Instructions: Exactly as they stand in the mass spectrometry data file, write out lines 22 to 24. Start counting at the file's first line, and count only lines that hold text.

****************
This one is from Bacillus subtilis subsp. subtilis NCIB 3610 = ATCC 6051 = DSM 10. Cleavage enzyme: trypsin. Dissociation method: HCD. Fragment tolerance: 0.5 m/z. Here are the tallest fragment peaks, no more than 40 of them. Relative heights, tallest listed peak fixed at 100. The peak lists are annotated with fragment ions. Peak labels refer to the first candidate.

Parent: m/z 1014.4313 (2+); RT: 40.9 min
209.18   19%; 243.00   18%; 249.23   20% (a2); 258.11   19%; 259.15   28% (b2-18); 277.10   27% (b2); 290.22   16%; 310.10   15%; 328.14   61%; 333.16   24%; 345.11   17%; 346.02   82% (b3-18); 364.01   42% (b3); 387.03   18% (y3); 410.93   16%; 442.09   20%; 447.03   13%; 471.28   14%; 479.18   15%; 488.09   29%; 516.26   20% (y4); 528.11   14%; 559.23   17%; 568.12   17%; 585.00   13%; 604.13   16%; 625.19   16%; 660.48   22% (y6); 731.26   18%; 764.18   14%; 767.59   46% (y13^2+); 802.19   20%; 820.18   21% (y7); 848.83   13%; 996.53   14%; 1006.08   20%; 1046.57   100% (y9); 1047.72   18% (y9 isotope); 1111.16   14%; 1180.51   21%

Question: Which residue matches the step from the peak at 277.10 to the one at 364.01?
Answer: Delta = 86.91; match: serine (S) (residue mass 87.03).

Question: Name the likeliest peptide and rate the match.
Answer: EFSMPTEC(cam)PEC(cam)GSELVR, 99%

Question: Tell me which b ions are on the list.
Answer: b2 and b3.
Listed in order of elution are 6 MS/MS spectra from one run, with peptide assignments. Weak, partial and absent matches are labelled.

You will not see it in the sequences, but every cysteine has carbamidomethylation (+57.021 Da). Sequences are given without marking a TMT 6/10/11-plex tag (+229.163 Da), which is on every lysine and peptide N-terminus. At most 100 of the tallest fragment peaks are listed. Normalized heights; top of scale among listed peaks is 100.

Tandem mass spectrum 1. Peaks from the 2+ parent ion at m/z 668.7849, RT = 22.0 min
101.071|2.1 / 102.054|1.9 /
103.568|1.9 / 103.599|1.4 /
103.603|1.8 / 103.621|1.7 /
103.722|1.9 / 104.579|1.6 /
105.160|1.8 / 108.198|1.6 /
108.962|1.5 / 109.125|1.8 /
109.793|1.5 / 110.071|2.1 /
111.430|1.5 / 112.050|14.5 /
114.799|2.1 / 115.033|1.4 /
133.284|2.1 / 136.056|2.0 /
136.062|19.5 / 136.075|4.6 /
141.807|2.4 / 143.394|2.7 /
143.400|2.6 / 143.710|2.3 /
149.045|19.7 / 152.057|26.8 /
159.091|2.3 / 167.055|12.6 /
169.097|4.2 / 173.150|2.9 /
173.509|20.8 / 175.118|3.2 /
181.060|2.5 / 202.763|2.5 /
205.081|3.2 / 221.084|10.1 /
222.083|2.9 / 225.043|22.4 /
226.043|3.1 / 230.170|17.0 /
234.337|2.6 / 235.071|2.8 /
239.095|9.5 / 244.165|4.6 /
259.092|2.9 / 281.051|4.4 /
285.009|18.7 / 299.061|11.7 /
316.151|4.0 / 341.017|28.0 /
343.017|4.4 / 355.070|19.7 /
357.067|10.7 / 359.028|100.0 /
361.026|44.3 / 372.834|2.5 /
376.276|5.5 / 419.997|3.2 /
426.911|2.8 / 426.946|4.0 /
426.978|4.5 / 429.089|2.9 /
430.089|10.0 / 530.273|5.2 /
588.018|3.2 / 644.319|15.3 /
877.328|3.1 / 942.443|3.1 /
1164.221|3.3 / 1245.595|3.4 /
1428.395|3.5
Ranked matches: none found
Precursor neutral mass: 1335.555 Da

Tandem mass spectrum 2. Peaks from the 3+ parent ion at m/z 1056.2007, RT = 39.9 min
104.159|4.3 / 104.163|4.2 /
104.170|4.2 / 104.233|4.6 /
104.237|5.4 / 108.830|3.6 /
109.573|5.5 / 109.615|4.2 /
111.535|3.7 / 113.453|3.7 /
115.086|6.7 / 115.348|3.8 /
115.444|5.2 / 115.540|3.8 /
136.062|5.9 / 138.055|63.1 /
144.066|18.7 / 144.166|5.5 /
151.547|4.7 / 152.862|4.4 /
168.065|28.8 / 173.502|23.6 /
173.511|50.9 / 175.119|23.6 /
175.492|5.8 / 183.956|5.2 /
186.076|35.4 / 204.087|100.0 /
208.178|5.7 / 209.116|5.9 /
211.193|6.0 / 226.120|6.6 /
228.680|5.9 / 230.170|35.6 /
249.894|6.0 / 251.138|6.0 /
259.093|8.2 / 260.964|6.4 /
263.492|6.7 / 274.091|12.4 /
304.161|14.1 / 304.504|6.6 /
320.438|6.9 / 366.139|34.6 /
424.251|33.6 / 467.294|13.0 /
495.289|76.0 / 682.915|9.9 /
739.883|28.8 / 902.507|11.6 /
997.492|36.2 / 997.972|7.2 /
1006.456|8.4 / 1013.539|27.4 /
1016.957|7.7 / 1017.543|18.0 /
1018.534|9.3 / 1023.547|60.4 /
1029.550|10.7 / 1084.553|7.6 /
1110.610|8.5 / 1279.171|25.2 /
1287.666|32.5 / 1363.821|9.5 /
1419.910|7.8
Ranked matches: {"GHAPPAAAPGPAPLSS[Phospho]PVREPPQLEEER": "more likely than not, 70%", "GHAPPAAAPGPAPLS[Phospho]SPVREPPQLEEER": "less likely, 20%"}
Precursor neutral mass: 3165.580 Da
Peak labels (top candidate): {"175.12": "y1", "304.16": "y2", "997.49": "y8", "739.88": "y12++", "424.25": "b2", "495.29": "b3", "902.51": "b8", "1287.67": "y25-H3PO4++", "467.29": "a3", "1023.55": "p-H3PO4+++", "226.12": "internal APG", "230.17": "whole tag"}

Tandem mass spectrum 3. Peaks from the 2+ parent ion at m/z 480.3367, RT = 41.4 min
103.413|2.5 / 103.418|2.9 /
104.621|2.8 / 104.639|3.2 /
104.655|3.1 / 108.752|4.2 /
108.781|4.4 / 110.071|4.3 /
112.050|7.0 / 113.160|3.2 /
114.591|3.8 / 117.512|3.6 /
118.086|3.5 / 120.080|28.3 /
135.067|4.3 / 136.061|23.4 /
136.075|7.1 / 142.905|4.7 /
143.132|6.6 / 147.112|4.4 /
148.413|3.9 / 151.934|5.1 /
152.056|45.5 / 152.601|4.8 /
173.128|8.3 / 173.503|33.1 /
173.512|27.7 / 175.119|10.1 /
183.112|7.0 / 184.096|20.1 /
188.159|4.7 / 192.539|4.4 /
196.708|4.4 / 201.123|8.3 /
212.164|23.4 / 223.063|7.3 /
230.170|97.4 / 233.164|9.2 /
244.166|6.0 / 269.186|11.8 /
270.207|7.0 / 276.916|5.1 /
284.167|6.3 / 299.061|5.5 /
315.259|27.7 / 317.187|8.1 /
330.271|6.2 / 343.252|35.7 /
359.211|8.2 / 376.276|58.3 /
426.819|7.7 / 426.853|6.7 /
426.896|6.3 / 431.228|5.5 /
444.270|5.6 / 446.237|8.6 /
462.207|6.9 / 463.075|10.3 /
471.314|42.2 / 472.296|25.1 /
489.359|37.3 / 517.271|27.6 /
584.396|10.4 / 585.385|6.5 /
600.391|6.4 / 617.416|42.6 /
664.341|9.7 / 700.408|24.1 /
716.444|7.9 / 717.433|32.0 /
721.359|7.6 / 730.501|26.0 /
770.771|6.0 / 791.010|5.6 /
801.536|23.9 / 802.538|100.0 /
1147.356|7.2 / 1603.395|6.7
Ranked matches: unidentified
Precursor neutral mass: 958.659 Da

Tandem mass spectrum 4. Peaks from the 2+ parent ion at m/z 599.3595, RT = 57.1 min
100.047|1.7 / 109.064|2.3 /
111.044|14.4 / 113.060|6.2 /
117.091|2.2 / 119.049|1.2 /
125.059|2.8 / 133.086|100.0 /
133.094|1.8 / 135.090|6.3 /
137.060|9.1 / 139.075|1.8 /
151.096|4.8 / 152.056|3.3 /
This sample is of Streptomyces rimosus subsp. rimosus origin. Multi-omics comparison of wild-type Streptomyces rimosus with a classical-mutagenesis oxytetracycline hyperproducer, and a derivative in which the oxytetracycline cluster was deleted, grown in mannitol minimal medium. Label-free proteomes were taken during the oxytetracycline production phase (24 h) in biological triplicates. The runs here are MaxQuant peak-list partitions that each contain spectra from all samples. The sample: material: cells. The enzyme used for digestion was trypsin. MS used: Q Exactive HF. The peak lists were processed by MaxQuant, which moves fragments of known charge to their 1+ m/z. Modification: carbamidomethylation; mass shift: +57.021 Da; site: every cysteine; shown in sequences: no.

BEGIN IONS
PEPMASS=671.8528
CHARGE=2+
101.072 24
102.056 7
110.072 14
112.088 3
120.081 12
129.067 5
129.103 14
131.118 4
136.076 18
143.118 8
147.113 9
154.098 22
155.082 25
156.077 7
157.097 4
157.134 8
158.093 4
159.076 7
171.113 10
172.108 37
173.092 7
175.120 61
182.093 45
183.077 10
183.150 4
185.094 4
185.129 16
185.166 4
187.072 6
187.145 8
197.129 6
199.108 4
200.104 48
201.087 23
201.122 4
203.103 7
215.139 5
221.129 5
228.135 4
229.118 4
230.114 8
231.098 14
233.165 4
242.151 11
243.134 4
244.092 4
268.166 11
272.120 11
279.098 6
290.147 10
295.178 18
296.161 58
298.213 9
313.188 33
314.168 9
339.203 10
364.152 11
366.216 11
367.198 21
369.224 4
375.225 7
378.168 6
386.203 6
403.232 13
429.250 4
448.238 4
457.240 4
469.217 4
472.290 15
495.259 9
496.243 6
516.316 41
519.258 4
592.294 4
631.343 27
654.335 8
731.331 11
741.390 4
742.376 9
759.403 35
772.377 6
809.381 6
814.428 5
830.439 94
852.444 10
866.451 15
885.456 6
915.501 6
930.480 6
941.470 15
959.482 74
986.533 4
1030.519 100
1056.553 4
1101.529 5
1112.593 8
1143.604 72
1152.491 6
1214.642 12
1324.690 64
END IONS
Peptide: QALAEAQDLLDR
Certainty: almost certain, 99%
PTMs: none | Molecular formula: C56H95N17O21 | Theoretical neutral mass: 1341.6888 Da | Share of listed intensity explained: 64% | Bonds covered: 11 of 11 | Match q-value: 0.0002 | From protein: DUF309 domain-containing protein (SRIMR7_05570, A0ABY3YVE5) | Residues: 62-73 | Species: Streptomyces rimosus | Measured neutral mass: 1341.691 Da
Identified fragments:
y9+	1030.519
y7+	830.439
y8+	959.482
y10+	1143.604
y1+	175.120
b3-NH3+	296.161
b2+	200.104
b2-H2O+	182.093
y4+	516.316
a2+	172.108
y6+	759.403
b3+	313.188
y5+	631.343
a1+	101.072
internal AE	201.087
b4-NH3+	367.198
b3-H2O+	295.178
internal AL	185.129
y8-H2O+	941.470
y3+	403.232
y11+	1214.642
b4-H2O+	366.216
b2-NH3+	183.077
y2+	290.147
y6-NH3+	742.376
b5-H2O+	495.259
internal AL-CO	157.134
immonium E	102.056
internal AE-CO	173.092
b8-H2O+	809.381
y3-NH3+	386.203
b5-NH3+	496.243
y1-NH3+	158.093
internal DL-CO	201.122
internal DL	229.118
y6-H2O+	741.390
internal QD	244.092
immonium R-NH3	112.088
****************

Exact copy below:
133.284|2.1 / 136.056|2.0 /
136.062|19.5 / 136.075|4.6 /
141.807|2.4 / 143.394|2.7 /